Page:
Sen. Blanche Lincoln, D-Ark., has been named a “Friend of Farm Bureau” for her work championing agricultural legislation in the 110th U.S. Congress. Lincoln received the award during the recent Arkansas Farm Bureau State Convention in Hot Springs, Ark.

“I am honored to be named a Friend of Farm Bureau,” said Lincoln, a six-time recipient of the award. “As part of a seventh-generation Arkansas farm family, I know firsthand the challenges our producers face each and every day.

“Throughout my tenure in the United States Senate, I have fought to ensure that our federal government stands behind our farmers so that they can continue to produce the safest, most abundant, and most affordable supply of food and fiber in the world. I appreciate the support of Arkansas Farm Bureau, which has been an effective advocate for Arkansas producers.”

Lincoln currently chairs the Production, Income Protection and Price Support Subcommittee of the U.S. Senate Committee on Agriculture, Nutrition and Forestry. She is a senior member of the Senate Finance Committee, with jurisdiction over international trade, and is the chair of the Senate Finance Subcommittee on International Trade and Global Competitiveness. Lincoln is also the co-founder and co-chair of the bipartisan Senate Hunger Caucus.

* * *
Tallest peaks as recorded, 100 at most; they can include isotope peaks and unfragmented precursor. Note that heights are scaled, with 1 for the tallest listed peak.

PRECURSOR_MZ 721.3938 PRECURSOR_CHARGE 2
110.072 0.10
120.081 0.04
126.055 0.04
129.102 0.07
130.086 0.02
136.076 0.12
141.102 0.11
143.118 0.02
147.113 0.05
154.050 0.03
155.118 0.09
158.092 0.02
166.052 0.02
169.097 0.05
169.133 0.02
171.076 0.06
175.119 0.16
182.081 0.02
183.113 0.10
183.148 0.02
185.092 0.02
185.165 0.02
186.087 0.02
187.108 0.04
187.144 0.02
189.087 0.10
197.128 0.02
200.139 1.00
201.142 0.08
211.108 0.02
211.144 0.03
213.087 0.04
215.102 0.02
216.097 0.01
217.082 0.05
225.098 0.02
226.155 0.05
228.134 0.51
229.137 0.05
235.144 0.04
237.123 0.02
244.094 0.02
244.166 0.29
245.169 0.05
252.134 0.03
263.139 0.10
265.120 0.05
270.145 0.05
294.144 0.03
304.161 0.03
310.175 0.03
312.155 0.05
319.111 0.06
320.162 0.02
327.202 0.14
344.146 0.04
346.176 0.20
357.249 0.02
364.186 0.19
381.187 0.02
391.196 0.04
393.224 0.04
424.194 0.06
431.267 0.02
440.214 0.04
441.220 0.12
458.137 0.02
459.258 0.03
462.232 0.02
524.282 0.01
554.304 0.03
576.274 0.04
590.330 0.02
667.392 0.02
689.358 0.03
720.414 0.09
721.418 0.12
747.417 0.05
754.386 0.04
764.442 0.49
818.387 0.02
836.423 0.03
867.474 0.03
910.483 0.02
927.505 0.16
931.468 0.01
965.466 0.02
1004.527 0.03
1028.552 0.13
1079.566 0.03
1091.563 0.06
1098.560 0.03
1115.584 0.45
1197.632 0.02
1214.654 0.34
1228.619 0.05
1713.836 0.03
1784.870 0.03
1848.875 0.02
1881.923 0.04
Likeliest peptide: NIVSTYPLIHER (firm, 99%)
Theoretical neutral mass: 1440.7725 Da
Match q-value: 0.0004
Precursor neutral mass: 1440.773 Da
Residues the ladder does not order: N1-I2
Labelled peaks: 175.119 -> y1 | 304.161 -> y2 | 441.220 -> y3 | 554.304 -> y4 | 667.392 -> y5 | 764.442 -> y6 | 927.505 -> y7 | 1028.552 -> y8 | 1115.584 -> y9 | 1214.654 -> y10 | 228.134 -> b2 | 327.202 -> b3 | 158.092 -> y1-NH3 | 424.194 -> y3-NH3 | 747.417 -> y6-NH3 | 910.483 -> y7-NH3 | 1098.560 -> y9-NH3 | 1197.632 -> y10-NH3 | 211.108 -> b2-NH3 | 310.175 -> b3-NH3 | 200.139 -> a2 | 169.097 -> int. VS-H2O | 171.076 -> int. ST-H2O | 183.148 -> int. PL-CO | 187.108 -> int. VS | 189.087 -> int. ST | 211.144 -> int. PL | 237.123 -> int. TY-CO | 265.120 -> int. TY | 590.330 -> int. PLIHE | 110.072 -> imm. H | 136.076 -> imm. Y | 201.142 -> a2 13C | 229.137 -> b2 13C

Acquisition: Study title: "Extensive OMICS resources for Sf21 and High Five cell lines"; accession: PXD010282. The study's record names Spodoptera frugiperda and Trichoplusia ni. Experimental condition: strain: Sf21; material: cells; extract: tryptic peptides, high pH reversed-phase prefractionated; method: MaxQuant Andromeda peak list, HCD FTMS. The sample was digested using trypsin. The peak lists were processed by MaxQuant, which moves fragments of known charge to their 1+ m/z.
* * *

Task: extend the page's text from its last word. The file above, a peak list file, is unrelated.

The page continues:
Earlier this year, Lincoln served as a conferee on the joint Senate-House conference committee that worked to finalize the agreement of the Food, Conservation and Energy Act of 2008, commonly known as the farm bill. Lincoln led the fight in the Senate Agriculture Committee, on the Senate floor, and in conference negotiations to protect the safety net that benefits all growers and ensures our country a safe, affordable, and abundant supply of food and fiber.

Against those who sought to slash crucial support for southern producers, Lincoln fought to ensure that farm and ranch families are able to continue to access safety net programs that are triggered when families need them the most, when yields are low and prices are low.

A key objective was to ensure that adjusted gross income and payment limit levels reflected the reality of farming in an environment of skyrocketing production costs and restrictive trade rules.

Lincoln also worked to avoid the unintended consequences of establishing payment limit and AGI levels that would have the effect of hitting real famers by shifting landlord-tenant relations to cash rent, effectively placing production risks solely on the producer.